The chairman of the Federal Reserve, Jerome Powell, said stablecoins, and their lack of regulation, are a key concern for the Fed. “Cryptocurrencies have tried and have failed to become a viable payment method, apart from their use by privacy fanatics“, he told the Senate Banking Committee.
“With cryptocurrencies, it’s not that they didn’t aspire to be a payment mechanism, it’s that they’ve completely failed to become one, except for people who want anonymity, of course, for whatever reason,” he told Sen. Cynthia Lummis of Wyoming.
Building on testimony he gave Wednesday to the House Financial Services Committee, Powell reiterated that stablecoins, and their lack of regulation, are a key concern for the Fed.
If we’re going to have something that looks like a money market fund, a bank deposit or a narrow bank, and it’s growing very fast, we really should have proper regulation. And today we don’t have it (Powell)
“Really the question is stablecoins,” he said, comparing dollar-linked cryptocurrencies to money market funds or bank deposits. “They are growing incredibly fast, but without proper regulation.“.
“If we’re going to have something that looks like a money market fund, a bank deposit or a narrow bank, and it’s growing very fast, we really should have proper regulation. And today we don’t have it,” Powell added.
On Wednesday, Powell told the House committee that an official U.S. digital currency could obviate the need for cryptocurrencies or stablecoins.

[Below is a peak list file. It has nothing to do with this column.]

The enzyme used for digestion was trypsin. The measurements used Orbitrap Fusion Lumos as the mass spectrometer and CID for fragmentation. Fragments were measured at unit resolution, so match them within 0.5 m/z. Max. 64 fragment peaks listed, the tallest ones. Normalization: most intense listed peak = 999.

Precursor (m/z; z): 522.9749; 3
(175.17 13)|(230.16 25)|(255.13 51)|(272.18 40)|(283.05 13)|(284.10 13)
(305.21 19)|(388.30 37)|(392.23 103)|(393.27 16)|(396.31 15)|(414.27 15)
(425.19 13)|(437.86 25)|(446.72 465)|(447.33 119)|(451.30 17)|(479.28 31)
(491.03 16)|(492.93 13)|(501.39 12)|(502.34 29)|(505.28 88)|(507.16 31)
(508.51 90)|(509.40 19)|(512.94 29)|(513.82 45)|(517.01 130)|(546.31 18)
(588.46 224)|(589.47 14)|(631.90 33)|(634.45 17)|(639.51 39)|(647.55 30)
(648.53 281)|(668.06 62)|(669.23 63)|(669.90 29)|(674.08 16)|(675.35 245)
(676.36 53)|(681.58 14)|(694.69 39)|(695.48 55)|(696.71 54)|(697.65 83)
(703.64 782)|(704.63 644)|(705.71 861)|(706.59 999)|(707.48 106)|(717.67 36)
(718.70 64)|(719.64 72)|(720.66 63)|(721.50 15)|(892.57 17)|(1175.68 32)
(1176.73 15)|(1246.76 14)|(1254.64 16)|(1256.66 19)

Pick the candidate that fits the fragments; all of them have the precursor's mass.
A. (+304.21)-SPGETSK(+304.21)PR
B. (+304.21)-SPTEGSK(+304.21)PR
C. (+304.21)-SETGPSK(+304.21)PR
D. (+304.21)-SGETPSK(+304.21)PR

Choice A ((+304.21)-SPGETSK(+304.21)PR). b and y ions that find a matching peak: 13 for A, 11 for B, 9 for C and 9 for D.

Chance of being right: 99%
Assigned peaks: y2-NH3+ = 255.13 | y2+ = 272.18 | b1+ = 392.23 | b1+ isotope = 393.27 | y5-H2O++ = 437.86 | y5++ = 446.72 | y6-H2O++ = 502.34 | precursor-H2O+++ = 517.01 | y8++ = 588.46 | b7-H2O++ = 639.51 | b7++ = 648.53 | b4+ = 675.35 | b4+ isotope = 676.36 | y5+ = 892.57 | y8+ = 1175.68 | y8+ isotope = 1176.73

With cryptocurrencies, it’s not that they didn’t aspire to be a payment mechanism, it’s that they’ve completely failed to become one, except for people who want anonymity, of course, for whatever reason.
Concerns about stablecoins abound, including fears that they could be used to manipulate markets and have dubious ties to the dollar. Last year, several representatives of the House proposed legislation that would place stablecoins under the scope of traditional banking regulation.
Inflation in the U.S.
Powell acknowledged to senators that inflation is currently well above 2%, adding, “Of course we’re not comfortable with that” noting that unemployment also remains high at 5.9 percent.
He then argued that the Fed “doesn’t want to raise interest rates to counter what it sees as temporarily higher prices.”
The head of the US Federal Reserve admitted in Washington that he is not “comfortable with this rate of inflation,” which he described as “historic.” The Fed chief appeared before the Senate Committee on Banking, Housing and Urban Affairs and noted that “this particular inflation is unique in history.”
“We have no other example of the last time we reopened a $20 trillion economy. We are humble about what we understand,” the Fed chief said.
This is the second time in the week that Powell has appeared on Capitol Hill, following his presentation, to the House of Representatives.
The Fed said it will keep its benchmark short-term interest rate close to zero until it believes it has reached peak employment and inflation.Annual ion moderately exceeds 2% for some time.
In the Beige Book, the agency’s policymakers have said they are prepared to accept inflation above their target to offset years of inflation below 2 percent.
The Fed is also buying $120 billion a month in bonds and other mortgage-backed assets, which are meant to keep long-term interest rates low to encourage borrowing and spending.
The agency began discussing its timeline for reducing those bond purchases, Powell said, and will continue to do so at its next meeting on July 27-28. Some economists believe the Fed will announce a reduction in those purchases in September, though others argue that an announcement in November or December is more likely.